The first technical contribution [T1] by Baader and Théron presents results on the decidability of the DL \(\mathcal {FL}_0\) extended with role-value maps, which constitute a concept constructor that is very useful for knowledge representation yet very challenging computationally. The contribution [T2] by Bonatti et al. shows how OWL 2 can be used for improving management of personal data in the context of the European General Data Protection Regulation (GDPR). In her contribution [T3], Ozaki provides an overview of several approaches to constructing high quality DL ontologies from (possibly very noisy) data, a challenging area that uses diverse techniques from machine learning, probabilistic reasoning, classic symbolic reasoning and others. The survey [T4] provides a brief overview on DL-based ontologies and data management. The paper [T5] by Toman and Weddell shows how reasoning in feature-based DLs—a family of DLs suitable for expressing traditional relational database constraints—can be used in the context of database query optimization.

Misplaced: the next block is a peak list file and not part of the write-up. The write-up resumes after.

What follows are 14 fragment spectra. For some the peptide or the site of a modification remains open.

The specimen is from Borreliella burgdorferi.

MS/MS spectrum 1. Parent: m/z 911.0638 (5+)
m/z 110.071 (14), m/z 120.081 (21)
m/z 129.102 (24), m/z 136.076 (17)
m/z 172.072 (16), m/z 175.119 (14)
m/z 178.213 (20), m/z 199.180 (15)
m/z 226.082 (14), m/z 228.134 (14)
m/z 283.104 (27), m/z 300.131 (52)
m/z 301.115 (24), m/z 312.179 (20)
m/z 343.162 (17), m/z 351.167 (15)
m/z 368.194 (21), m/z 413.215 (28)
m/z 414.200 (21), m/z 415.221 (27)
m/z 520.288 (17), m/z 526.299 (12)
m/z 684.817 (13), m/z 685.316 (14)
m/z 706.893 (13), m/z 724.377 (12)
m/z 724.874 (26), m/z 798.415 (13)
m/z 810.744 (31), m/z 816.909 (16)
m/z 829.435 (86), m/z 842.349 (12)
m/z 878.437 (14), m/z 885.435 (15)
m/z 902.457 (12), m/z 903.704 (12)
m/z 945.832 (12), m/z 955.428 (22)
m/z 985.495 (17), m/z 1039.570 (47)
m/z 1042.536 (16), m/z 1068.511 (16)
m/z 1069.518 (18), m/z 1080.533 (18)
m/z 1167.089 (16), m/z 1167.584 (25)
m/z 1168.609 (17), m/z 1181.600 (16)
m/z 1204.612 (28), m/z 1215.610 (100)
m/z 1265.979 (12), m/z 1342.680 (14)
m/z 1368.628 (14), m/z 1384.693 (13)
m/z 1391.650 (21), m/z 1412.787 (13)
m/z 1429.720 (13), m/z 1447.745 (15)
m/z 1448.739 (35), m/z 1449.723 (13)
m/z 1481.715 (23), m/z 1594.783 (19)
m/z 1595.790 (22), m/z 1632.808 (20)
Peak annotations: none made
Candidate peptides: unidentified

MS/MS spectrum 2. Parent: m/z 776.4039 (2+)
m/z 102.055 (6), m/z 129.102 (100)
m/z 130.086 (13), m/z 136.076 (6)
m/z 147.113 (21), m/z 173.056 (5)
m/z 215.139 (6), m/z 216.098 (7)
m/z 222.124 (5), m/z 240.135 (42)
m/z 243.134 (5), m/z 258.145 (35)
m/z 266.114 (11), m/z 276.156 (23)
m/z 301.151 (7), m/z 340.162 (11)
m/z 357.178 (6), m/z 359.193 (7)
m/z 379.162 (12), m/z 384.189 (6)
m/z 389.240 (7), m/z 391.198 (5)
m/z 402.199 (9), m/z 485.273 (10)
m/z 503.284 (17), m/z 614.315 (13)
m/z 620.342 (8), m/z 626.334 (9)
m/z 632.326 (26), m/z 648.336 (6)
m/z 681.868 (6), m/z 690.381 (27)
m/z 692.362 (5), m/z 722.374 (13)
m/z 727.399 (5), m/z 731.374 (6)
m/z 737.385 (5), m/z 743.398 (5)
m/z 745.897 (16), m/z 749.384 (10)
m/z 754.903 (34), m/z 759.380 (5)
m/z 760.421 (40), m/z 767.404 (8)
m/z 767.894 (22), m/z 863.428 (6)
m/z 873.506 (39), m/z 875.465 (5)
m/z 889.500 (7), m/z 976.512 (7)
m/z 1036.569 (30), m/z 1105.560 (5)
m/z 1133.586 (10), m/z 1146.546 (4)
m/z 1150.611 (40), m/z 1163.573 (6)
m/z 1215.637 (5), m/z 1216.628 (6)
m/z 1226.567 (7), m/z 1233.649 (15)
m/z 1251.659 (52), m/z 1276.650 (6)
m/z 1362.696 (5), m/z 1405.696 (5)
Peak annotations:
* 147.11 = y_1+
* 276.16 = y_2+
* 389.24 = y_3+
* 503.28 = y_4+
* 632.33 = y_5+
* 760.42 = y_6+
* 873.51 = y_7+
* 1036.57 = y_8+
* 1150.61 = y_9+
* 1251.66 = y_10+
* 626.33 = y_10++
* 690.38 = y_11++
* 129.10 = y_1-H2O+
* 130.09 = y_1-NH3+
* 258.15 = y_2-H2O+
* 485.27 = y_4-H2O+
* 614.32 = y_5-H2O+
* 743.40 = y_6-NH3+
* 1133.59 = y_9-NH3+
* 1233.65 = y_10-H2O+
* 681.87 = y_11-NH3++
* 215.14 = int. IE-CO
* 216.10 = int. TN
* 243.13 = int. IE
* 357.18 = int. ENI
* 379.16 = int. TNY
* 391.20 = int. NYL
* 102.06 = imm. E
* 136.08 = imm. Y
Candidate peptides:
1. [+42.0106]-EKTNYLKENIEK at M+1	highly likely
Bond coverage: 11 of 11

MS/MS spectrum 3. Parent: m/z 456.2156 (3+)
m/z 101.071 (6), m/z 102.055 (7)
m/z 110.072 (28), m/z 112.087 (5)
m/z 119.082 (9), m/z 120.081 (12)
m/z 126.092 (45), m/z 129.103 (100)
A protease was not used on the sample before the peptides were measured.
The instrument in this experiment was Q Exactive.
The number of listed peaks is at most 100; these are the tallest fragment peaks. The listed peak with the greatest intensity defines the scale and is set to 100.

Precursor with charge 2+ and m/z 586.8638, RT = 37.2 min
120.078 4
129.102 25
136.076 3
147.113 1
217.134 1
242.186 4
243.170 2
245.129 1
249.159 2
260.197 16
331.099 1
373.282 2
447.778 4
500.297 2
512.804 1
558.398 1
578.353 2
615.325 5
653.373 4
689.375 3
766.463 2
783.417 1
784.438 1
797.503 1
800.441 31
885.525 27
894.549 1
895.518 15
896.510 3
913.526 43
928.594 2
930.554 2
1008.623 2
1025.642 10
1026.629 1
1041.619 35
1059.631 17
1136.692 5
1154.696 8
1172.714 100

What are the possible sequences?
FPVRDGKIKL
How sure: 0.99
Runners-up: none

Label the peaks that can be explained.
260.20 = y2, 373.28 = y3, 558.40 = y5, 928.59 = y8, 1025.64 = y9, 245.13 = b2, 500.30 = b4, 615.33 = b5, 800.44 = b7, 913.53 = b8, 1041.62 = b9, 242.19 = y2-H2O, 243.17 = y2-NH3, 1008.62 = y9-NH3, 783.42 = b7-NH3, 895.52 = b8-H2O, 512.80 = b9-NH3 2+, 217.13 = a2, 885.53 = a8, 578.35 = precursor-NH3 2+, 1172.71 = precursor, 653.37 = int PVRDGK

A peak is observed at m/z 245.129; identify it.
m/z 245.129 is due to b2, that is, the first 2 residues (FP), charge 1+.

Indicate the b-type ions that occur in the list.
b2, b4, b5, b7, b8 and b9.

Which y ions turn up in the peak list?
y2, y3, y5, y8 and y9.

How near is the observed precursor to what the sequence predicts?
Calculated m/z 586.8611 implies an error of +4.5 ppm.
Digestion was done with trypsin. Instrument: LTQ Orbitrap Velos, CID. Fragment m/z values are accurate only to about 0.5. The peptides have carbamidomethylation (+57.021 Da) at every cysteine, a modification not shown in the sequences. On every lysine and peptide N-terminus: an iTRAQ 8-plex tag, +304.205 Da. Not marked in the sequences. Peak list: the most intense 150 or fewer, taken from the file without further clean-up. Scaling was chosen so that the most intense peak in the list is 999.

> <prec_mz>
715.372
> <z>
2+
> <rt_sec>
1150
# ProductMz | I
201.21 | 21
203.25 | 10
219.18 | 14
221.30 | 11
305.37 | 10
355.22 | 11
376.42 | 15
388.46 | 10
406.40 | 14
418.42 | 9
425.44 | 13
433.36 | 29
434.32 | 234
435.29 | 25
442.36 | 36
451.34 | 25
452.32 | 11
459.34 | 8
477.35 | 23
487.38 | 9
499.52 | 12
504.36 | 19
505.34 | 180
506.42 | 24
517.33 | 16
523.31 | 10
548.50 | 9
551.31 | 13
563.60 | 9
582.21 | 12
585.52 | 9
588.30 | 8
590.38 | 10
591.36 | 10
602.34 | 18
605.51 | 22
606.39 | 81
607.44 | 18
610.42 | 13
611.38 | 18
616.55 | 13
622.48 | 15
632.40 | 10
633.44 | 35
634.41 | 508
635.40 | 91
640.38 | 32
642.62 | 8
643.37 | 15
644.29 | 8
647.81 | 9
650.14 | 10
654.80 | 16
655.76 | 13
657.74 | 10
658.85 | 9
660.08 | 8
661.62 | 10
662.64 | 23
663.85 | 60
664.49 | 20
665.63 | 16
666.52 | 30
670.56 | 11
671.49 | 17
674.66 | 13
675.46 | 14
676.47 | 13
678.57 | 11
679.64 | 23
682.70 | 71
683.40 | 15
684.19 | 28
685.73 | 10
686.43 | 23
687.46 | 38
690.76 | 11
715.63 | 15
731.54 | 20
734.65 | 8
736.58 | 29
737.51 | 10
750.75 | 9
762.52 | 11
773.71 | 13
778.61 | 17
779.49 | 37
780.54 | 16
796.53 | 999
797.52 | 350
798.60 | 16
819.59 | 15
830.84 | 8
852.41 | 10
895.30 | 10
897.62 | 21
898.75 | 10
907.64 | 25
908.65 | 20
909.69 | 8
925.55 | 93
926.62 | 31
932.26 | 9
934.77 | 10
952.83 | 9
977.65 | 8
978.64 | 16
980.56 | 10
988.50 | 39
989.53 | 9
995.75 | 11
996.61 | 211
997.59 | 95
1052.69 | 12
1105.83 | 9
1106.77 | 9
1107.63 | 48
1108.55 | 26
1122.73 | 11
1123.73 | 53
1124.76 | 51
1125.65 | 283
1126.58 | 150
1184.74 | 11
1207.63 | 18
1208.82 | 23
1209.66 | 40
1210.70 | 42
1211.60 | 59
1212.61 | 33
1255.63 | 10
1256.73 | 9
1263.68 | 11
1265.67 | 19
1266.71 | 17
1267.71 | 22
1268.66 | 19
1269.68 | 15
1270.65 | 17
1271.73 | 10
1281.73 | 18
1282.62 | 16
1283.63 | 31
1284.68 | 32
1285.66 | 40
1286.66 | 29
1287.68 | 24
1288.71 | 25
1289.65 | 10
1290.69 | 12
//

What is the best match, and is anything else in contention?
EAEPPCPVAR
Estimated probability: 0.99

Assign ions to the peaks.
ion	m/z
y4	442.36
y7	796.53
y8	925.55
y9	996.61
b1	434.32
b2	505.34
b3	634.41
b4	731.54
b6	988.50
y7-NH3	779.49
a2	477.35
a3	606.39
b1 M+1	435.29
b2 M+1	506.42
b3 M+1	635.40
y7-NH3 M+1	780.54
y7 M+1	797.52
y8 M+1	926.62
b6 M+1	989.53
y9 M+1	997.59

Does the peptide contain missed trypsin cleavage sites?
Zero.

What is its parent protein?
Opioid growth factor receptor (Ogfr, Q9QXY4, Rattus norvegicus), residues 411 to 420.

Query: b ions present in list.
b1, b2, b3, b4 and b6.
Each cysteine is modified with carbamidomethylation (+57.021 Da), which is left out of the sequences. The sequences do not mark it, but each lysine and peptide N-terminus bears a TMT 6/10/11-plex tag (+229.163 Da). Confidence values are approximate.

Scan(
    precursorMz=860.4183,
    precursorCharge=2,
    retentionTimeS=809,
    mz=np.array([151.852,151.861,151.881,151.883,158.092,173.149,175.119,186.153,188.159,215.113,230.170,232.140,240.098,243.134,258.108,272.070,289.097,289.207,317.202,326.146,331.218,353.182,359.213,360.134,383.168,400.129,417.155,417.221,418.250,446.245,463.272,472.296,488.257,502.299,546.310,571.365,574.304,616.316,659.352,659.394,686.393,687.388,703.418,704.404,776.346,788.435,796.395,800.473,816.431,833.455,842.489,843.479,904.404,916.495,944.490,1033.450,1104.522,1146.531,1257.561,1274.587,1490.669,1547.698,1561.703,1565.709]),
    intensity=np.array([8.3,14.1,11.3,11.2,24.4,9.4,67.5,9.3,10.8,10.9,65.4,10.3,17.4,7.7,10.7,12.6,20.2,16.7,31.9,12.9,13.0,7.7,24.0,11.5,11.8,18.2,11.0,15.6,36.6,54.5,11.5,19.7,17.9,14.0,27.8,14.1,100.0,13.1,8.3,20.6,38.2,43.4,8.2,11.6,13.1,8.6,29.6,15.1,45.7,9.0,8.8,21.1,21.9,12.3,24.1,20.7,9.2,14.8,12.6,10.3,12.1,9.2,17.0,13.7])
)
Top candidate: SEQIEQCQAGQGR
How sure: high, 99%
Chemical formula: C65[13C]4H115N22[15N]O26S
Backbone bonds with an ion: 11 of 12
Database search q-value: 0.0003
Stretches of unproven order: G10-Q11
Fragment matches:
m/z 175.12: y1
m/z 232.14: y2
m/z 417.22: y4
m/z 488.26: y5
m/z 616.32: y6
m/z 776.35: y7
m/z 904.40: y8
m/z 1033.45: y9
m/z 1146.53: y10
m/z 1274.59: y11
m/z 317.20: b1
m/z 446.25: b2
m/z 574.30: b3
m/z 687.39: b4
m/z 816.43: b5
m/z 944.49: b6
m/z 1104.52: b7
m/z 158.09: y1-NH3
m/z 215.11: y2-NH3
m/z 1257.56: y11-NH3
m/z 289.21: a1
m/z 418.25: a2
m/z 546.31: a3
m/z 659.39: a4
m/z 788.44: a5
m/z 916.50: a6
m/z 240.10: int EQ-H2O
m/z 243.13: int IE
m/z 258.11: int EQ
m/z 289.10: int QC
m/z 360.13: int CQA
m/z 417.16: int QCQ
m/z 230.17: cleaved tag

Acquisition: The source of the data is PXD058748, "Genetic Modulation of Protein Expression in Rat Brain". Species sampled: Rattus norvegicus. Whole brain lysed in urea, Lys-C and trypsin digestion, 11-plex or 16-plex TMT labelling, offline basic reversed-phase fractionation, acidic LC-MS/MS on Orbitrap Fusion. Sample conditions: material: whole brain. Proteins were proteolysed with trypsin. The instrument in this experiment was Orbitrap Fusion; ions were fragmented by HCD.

The system description [S1] by Braun et al. presents a new web-based visual tool to support ontology development in a collaborative environment. Fillottrani et al. describe in [S2] a system for linking data to ontological knowledge in the recently introduced KnowID architecture. Koopmann presents in [S3] a tool for forgetting and uniform interpolation in expressive DLs, which are reasoning tasks playing a crucial role in enabling ontology reuse, aiding ontology analysis and privacy. The system description [S4] by Manthey et al. presents a system for axiom pinpointing (a reasoning task for explaining inferences from ontologies) in the lightweight DL \(\mathcal {EL}^{+}\), which reuses existing highly efficient SAT solving technologies.